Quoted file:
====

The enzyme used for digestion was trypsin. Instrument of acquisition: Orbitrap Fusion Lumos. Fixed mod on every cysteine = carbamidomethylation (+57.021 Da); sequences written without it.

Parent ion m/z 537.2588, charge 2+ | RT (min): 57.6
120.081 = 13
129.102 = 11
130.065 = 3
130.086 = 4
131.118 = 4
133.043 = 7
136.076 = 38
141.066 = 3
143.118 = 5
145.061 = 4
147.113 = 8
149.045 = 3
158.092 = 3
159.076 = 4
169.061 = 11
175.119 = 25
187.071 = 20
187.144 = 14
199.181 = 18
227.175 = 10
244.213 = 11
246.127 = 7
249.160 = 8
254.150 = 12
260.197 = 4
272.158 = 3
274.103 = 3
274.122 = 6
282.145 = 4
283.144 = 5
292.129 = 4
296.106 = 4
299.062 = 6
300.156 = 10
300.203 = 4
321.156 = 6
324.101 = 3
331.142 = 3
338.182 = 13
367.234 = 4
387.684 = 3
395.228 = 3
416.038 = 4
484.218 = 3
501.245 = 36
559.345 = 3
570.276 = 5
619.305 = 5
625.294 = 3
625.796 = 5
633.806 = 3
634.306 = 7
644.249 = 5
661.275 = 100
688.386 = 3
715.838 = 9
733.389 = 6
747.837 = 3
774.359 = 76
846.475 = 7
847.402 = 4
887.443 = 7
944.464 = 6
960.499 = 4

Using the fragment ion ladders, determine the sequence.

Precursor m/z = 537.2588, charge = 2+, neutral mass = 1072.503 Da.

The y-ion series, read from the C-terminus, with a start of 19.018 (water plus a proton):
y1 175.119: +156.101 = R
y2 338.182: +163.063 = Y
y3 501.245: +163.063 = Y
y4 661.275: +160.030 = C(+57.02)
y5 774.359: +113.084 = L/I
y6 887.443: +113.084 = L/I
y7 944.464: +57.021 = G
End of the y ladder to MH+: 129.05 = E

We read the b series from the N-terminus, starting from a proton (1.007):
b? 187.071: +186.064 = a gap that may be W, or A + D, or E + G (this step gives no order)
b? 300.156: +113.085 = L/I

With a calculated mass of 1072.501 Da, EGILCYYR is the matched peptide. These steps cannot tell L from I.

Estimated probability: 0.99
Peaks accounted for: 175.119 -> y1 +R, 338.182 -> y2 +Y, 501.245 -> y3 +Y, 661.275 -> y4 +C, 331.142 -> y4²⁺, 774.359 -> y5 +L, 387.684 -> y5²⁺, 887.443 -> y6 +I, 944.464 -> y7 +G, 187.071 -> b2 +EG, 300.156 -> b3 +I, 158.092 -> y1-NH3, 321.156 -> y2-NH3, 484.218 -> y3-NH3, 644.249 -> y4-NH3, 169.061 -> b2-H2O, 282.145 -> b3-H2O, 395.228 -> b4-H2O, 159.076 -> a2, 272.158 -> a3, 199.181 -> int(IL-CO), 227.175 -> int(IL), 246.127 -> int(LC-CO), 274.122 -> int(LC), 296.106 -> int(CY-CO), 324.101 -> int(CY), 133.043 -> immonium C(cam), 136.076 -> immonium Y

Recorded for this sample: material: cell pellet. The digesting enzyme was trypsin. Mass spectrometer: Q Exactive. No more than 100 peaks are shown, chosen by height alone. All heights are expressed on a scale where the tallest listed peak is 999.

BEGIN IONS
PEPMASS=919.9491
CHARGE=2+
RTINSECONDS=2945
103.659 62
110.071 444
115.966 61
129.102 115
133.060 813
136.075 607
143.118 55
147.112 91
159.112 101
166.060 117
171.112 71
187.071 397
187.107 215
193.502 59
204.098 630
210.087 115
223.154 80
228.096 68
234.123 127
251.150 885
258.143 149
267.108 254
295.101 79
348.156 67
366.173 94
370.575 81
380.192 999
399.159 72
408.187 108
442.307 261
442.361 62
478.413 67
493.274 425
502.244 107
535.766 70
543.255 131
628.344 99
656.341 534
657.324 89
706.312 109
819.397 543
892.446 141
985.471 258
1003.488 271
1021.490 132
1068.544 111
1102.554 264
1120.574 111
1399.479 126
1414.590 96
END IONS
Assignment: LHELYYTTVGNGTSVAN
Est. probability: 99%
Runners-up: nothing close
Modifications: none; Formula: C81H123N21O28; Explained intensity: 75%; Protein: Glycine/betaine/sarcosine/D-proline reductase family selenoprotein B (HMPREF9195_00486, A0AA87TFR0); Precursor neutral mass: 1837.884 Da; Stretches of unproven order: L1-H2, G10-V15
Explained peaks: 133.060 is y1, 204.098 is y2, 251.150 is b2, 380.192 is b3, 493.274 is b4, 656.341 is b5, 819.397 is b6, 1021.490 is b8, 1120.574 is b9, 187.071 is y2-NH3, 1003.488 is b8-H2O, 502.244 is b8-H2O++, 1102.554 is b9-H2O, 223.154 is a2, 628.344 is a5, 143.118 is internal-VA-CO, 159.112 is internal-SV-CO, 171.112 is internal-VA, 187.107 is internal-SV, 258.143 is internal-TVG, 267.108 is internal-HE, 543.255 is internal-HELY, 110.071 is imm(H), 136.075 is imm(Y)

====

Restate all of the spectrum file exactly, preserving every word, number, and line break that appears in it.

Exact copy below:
The enzyme used for digestion was trypsin. Instrument of acquisition: Orbitrap Fusion Lumos. Fixed mod on every cysteine = carbamidomethylation (+57.021 Da); sequences written without it.

Parent ion m/z 537.2588, charge 2+ | RT (min): 57.6
120.081 = 13
129.102 = 11
130.065 = 3
130.086 = 4
131.118 = 4
133.043 = 7
136.076 = 38
141.066 = 3
143.118 = 5
145.061 = 4
147.113 = 8
149.045 = 3
158.092 = 3
159.076 = 4
169.061 = 11
175.119 = 25
187.071 = 20
187.144 = 14
199.181 = 18
227.175 = 10
244.213 = 11
246.127 = 7
249.160 = 8
254.150 = 12
260.197 = 4
272.158 = 3
274.103 = 3
274.122 = 6
282.145 = 4
283.144 = 5
292.129 = 4
296.106 = 4
299.062 = 6
300.156 = 10
300.203 = 4
321.156 = 6
324.101 = 3
331.142 = 3
338.182 = 13
367.234 = 4
387.684 = 3
395.228 = 3
416.038 = 4
484.218 = 3
501.245 = 36
559.345 = 3
570.276 = 5
619.305 = 5
625.294 = 3
625.796 = 5
633.806 = 3
634.306 = 7
644.249 = 5
661.275 = 100
688.386 = 3
715.838 = 9
733.389 = 6
747.837 = 3
774.359 = 76
846.475 = 7
847.402 = 4
887.443 = 7
944.464 = 6
960.499 = 4

Using the fragment ion ladders, determine the sequence.

Precursor m/z = 537.2588, charge = 2+, neutral mass = 1072.503 Da.

The y-ion series, read from the C-terminus, with a start of 19.018 (water plus a proton):
y1 175.119: +156.101 = R
y2 338.182: +163.063 = Y
y3 501.245: +163.063 = Y
y4 661.275: +160.030 = C(+57.02)
y5 774.359: +113.084 = L/I
y6 887.443: +113.084 = L/I
y7 944.464: +57.021 = G
End of the y ladder to MH+: 129.05 = E

We read the b series from the N-terminus, starting from a proton (1.007):
b? 187.071: +186.064 = a gap that may be W, or A + D, or E + G (this step gives no order)
b? 300.156: +113.085 = L/I

With a calculated mass of 1072.501 Da, EGILCYYR is the matched peptide. These steps cannot tell L from I.

Estimated probability: 0.99
Peaks accounted for: 175.119 -> y1 +R, 338.182 -> y2 +Y, 501.245 -> y3 +Y, 661.275 -> y4 +C, 331.142 -> y4²⁺, 774.359 -> y5 +L, 387.684 -> y5²⁺, 887.443 -> y6 +I, 944.464 -> y7 +G, 187.071 -> b2 +EG, 300.156 -> b3 +I, 158.092 -> y1-NH3, 321.156 -> y2-NH3, 484.218 -> y3-NH3, 644.249 -> y4-NH3, 169.061 -> b2-H2O, 282.145 -> b3-H2O, 395.228 -> b4-H2O, 159.076 -> a2, 272.158 -> a3, 199.181 -> int(IL-CO), 227.175 -> int(IL), 246.127 -> int(LC-CO), 274.122 -> int(LC), 296.106 -> int(CY-CO), 324.101 -> int(CY), 133.043 -> immonium C(cam), 136.076 -> immonium Y

Recorded for this sample: material: cell pellet. The digesting enzyme was trypsin. Mass spectrometer: Q Exactive. No more than 100 peaks are shown, chosen by height alone. All heights are expressed on a scale where the tallest listed peak is 999.

BEGIN IONS
PEPMASS=919.9491
CHARGE=2+
RTINSECONDS=2945
103.659 62
110.071 444
115.966 61
129.102 115
133.060 813
136.075 607
143.118 55
147.112 91
159.112 101
166.060 117
171.112 71
187.071 397
187.107 215
193.502 59
204.098 630
210.087 115
223.154 80
228.096 68
234.123 127
251.150 885
258.143 149
267.108 254
295.101 79
348.156 67
366.173 94
370.575 81
380.192 999
399.159 72
408.187 108
442.307 261
442.361 62
478.413 67
493.274 425
502.244 107
535.766 70
543.255 131
628.344 99
656.341 534
657.324 89
706.312 109
819.397 543
892.446 141
985.471 258
1003.488 271
1021.490 132
1068.544 111
1102.554 264
1120.574 111
1399.479 126
1414.590 96
END IONS
Assignment: LHELYYTTVGNGTSVAN
Est. probability: 99%
Runners-up: nothing close
Modifications: none; Formula: C81H123N21O28; Explained intensity: 75%; Protein: Glycine/betaine/sarcosine/D-proline reductase family selenoprotein B (HMPREF9195_00486, A0AA87TFR0); Precursor neutral mass: 1837.884 Da; Stretches of unproven order: L1-H2, G10-V15
Explained peaks: 133.060 is y1, 204.098 is y2, 251.150 is b2, 380.192 is b3, 493.274 is b4, 656.341 is b5, 819.397 is b6, 1021.490 is b8, 1120.574 is b9, 187.071 is y2-NH3, 1003.488 is b8-H2O, 502.244 is b8-H2O++, 1102.554 is b9-H2O, 223.154 is a2, 628.344 is a5, 143.118 is internal-VA-CO, 159.112 is internal-SV-CO, 171.112 is internal-VA, 187.107 is internal-SV, 258.143 is internal-TVG, 267.108 is internal-HE, 543.255 is internal-HELY, 110.071 is imm(H), 136.075 is imm(Y)